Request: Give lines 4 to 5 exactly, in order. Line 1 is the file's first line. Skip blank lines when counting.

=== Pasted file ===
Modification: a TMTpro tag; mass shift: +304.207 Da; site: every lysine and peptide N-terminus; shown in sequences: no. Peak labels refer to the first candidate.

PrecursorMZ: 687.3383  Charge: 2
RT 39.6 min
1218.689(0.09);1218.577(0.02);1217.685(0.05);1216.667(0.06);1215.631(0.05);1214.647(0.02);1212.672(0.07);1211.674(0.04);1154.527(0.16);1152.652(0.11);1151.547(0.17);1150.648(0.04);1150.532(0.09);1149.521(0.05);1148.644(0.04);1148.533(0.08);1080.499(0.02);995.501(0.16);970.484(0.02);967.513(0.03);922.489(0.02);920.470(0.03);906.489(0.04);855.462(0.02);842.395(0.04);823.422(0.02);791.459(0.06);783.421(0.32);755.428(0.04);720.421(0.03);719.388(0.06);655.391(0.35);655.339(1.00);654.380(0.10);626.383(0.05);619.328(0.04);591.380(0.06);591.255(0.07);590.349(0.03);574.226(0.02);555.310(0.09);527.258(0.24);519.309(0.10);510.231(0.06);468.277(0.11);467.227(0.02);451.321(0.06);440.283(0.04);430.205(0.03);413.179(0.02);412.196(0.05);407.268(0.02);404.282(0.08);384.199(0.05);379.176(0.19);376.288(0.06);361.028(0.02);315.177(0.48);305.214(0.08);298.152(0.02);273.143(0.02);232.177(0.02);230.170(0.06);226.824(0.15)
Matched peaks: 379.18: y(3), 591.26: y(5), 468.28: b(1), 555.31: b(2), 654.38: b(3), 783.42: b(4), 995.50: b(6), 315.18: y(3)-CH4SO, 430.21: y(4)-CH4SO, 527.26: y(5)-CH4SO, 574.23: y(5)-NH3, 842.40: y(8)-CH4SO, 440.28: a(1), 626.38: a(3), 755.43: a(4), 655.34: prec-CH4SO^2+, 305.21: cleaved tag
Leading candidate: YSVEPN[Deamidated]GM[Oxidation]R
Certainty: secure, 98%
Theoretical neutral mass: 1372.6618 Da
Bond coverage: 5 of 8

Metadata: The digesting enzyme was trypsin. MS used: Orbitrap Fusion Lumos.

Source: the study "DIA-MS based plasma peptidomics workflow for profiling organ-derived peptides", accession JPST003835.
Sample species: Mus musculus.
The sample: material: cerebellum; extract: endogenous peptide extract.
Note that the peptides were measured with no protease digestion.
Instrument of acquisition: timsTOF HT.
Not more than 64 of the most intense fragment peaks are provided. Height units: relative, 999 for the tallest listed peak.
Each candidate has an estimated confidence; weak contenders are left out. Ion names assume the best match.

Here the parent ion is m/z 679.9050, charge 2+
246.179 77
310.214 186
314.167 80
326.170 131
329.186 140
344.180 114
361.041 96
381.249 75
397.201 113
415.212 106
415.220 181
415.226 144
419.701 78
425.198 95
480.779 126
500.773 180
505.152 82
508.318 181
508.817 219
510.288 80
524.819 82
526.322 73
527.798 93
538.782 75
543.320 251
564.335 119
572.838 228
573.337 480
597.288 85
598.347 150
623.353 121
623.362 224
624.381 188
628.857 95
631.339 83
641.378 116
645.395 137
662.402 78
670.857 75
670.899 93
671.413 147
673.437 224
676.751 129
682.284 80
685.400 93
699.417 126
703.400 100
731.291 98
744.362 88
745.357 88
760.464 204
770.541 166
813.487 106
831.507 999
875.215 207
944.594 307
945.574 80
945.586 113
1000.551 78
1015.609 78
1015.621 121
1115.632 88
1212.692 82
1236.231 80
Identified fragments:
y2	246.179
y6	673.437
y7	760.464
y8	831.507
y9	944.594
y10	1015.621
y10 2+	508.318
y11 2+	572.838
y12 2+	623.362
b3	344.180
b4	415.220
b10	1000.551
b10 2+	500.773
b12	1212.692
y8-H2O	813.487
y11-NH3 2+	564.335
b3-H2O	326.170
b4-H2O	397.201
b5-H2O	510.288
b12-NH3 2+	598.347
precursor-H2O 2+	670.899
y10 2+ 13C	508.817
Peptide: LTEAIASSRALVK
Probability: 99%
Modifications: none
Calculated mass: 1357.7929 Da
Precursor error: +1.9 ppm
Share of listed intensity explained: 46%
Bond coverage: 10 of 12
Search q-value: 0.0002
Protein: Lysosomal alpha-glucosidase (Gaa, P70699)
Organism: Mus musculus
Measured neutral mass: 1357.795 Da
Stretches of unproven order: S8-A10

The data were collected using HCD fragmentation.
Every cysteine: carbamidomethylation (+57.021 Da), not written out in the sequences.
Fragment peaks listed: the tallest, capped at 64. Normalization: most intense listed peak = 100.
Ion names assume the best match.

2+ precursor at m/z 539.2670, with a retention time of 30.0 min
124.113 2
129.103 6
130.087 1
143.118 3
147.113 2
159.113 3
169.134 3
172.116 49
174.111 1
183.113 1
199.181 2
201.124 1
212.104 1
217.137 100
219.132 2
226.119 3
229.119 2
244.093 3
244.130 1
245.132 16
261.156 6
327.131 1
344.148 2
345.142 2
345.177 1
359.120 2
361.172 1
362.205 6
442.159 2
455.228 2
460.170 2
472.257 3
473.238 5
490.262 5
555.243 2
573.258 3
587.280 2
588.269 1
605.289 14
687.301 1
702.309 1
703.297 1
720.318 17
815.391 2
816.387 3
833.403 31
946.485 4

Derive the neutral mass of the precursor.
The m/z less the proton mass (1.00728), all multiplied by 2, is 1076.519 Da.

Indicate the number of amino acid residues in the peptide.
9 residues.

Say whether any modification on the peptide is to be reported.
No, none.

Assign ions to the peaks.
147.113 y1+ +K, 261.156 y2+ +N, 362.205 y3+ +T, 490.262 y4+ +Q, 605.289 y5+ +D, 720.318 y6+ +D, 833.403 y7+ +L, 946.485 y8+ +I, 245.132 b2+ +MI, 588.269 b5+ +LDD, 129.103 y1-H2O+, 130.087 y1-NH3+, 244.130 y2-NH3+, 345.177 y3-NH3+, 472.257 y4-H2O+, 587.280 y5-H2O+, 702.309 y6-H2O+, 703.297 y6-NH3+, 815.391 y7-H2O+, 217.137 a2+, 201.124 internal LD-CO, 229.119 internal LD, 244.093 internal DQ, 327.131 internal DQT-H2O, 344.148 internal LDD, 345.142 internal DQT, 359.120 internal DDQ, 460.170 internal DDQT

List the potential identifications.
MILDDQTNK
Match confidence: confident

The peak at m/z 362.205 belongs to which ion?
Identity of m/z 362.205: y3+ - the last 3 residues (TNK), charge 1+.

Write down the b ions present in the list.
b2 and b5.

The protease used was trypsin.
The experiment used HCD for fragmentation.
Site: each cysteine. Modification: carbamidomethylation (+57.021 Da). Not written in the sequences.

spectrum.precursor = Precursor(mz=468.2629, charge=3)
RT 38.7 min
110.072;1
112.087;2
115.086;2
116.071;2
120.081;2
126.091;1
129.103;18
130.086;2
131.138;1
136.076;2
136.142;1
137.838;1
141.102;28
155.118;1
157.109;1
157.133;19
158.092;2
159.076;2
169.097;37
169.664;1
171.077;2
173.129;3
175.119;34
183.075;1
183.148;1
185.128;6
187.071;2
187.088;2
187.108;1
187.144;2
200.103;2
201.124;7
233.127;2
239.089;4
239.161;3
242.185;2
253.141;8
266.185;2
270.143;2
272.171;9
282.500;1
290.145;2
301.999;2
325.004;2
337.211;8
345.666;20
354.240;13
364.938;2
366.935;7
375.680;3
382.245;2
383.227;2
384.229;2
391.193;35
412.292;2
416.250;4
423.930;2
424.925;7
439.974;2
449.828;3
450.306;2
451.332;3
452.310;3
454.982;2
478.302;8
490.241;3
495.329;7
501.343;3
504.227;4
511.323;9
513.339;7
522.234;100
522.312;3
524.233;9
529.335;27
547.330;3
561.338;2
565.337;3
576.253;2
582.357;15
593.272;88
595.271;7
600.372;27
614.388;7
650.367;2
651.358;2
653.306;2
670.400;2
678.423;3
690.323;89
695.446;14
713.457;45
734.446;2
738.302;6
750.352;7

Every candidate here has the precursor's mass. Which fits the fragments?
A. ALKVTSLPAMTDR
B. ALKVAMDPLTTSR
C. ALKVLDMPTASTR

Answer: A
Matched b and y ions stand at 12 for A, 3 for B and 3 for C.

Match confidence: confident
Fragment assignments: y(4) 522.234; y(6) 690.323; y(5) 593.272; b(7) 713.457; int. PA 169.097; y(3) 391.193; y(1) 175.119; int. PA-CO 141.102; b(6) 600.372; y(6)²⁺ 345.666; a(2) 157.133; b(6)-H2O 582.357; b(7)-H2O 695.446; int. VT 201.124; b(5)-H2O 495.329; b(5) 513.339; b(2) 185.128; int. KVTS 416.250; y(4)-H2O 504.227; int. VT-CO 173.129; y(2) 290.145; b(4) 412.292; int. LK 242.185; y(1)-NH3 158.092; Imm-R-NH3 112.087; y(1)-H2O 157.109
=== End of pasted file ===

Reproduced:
1218.689(0.09);1218.577(0.02);1217.685(0.05);1216.667(0.06);1215.631(0.05);1214.647(0.02);1212.672(0.07);1211.674(0.04);1154.527(0.16);1152.652(0.11);1151.547(0.17);1150.648(0.04);1150.532(0.09);1149.521(0.05);1148.644(0.04);1148.533(0.08);1080.499(0.02);995.501(0.16);970.484(0.02);967.513(0.03);922.489(0.02);920.470(0.03);906.489(0.04);855.462(0.02);842.395(0.04);823.422(0.02);791.459(0.06);783.421(0.32);755.428(0.04);720.421(0.03);719.388(0.06);655.391(0.35);655.339(1.00);654.380(0.10);626.383(0.05);619.328(0.04);591.380(0.06);591.255(0.07);590.349(0.03);574.226(0.02);555.310(0.09);527.258(0.24);519.309(0.10);510.231(0.06);468.277(0.11);467.227(0.02);451.321(0.06);440.283(0.04);430.205(0.03);413.179(0.02);412.196(0.05);407.268(0.02);404.282(0.08);384.199(0.05);379.176(0.19);376.288(0.06);361.028(0.02);315.177(0.48);305.214(0.08);298.152(0.02);273.143(0.02);232.177(0.02);230.170(0.06);226.824(0.15)
Matched peaks: 379.18: y(3), 591.26: y(5), 468.28: b(1), 555.31: b(2), 654.38: b(3), 783.42: b(4), 995.50: b(6), 315.18: y(3)-CH4SO, 430.21: y(4)-CH4SO, 527.26: y(5)-CH4SO, 574.23: y(5)-NH3, 842.40: y(8)-CH4SO, 440.28: a(1), 626.38: a(3), 755.43: a(4), 655.34: prec-CH4SO^2+, 305.21: cleaved tag